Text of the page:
Republican Mia Love celebrates with her supporters after winning the race for Utah's 4th Congressional District during a GOP election night watch party in Salt Lake City on Nov. 4, 2014.
Rick Bowmer—AP
By Jay Newton-Small
November 5, 2014

You may have seen post-election stories trumpeting the fact that there are now 100 women in Congress. While that may sound like a lot, it doesn’t actually represent much progress. In fact, the 2014 midterm elections, where kind of a dud for electing women.

At first glance, this election seems like a winner for female candidates, says Jennifer Lawless, head of American University’s Institute on Women and Politics. Senator-elect Joni Ernst became the first woman elected to Congress from Iowa. Gina Raimondo was elected the first female governor of Rhode Island. Utah’s Mia Love became the first Republican African-American woman elected to Congress. And 30-year-old Republican Elise Stefanik became the youngest Republican woman ever elected to Congress with her upstate New York win.

“These victories undoubtedly represent important milestones for women’s representation,” Lawless says. “But upon closer inspection, the 2014 midterm elections hardly amounted to a ‘Year of the Woman.’”

First of all, 100 is a net add of just one seat in the 113th Congress with the special election of Democrat Alma Adams in North Carolina on Tuesday night. The 113th started with 99 women nearly two years ago: 20 in the Senate and 79 in the House.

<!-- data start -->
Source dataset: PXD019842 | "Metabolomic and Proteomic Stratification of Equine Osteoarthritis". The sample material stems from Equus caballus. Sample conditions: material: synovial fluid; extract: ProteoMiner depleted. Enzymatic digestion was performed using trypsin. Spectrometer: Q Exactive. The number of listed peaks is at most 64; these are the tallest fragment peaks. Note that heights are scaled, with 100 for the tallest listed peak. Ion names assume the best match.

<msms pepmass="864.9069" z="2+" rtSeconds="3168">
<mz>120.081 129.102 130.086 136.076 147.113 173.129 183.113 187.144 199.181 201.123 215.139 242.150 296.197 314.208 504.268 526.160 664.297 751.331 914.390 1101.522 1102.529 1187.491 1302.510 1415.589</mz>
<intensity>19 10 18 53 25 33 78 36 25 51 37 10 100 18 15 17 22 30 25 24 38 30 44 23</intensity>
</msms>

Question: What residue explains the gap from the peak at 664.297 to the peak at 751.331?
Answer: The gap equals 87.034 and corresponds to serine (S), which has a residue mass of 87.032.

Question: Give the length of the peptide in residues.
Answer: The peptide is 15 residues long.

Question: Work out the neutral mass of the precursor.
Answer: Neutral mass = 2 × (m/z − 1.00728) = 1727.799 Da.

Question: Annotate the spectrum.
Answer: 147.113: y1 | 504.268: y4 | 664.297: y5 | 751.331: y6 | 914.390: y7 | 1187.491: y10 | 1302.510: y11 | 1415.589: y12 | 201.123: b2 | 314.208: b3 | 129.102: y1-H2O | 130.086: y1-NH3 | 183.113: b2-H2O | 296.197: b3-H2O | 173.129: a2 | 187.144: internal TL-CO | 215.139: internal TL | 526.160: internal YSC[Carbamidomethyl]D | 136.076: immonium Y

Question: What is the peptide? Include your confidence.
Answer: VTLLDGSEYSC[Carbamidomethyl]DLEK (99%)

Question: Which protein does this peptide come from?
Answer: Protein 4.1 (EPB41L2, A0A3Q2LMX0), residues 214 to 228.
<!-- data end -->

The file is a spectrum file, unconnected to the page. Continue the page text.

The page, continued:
For the 114th session starting in January, the very best estimated outcome is a net increase of five seats, assuming all four women in too-close-to-call elections win those races. Still outstanding in the Senate is Louisiana’s Mary Landrieu’s Dec. 6 run off. If she wins the total number of women in the Senate will go up by one to 21. If she losses the 114th Senate will not have net gained any women from the 113th.

On the House side, there are currently 80 women, including Adams. That number will go up to at least 81 in the next session and could rise to as much as 84 if Republican Martha McSally wins her challenge in Arizona and if incumbent Democrats Louise Slaughter of New York and California’s Julia Brownley, both of whom are leading their challengers by less than 600 votes, retain their seats.

Even if all four women win these contested races, the total female representation in Congress would still fall short of 20%—only 19.6% if they reach 105, according to Kelly Ditmar, a scholar at Rutgers University’s Center for American Women and Politics. “These are really incremental gains,” Dittmar says. “While we’re excited to welcome new women to Congress, the numbers aren’t increasing in any significant pace forward. The trend is almost stagnating.”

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